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Retraction Watch

Tracking retractions as a window into the scientific process

Diederik Stapel settles with Dutch prosecutors, won’t face jail time

with 27 comments

stapel_npcDiederik Stapel, the former Tilburg University psychology professor who has retracted 53 papers because he made up the data, has settled with Dutch prosecutors, who began a criminal probe of his case last year.

Stapel will do 120 hours of community service, and decline disability and illness benefits that would have added up to 18 months’ worth of salary, according to reports in the Dutch press. Apparently, it helped his case that he had voluntarily given up his PhD.

A rough translation by a Retraction Watch reader:

The FIOD (Dutch organisation that pursues tax, benefit and other frauds) states that Stapel has not misused public funds, because they were given for doing research that was performed. Most of it was spent on salaries and the personnel paid performed research. Although this was with made-up data, the implicated personnel did not know this.

“Stapel has acted against scientific integrity and has harmed the interests of doctoral students that have worked with him,” writes FIOD.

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Written by Ivan Oransky

June 28, 2013 at 6:30 am

27 Responses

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  1. That’s a funny typo in this case: prosector, brrrr

    JLH Evers

    June 28, 2013 at 6:33 am

    • Fixed — thanks.

      ivanoransky

      June 28, 2013 at 6:36 am

  2. Reblogged this on Active Science and commented:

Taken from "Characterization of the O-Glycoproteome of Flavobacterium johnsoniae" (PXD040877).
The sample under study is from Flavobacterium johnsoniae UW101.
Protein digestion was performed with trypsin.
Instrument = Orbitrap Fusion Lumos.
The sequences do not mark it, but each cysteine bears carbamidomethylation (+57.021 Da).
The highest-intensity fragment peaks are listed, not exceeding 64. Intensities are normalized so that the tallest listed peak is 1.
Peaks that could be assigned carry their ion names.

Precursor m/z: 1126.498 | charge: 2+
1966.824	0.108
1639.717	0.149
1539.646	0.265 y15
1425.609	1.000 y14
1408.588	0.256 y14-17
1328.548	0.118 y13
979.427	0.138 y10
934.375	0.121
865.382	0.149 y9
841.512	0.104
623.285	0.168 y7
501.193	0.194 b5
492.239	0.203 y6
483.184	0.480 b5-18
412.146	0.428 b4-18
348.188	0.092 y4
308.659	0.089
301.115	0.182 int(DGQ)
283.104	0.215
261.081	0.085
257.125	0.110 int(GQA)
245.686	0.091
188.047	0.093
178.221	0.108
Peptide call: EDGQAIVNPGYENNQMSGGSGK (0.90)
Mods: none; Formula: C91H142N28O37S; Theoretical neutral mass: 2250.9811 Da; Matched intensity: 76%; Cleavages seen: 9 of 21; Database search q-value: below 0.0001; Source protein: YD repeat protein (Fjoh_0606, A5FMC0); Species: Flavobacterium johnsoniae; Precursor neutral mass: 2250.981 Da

Dit lijkt me een verstrekkende uitspraak van de FIOD inzake de Stapel science fraud …

    Marco de Baar

    June 28, 2013 at 6:40 am

  3. A spokesperson added that they (the public prosecution service) also took into account that Stapel’s victims (i.e. his PhD students) indicated they wish the whole affair to be over, as a courtcase would bring the whole affair into the spotlight once again.
    http://www.nu.nl/binnenland/3512563/diederik-stapel-krijgt-werkstraf-van-120-uur.html (in Dutch)

    Jos Boekhorst

    June 28, 2013 at 7:13 am

  4. Two hours of community service per retracted paper… This is a clear invitation to cheat.

    Sylvain Bernès

    June 28, 2013 at 9:08 am

    • It certainly isn’t a harsh sentence, but it’s hardly an invitation to cheat – or if it is, it’s also an invitation to lose your career.

      Ken Pimple

      June 28, 2013 at 9:29 am

      • Agree. Give up your PhD, give up a year and a half worth of disability pay. That’s a lot worse than the community time. Besides, what kind of community time? Lecturing to prisoners about fraud? Or peeling potatoes? Besides, he’s so pretty in his picture posted above. Probably charmed the judge.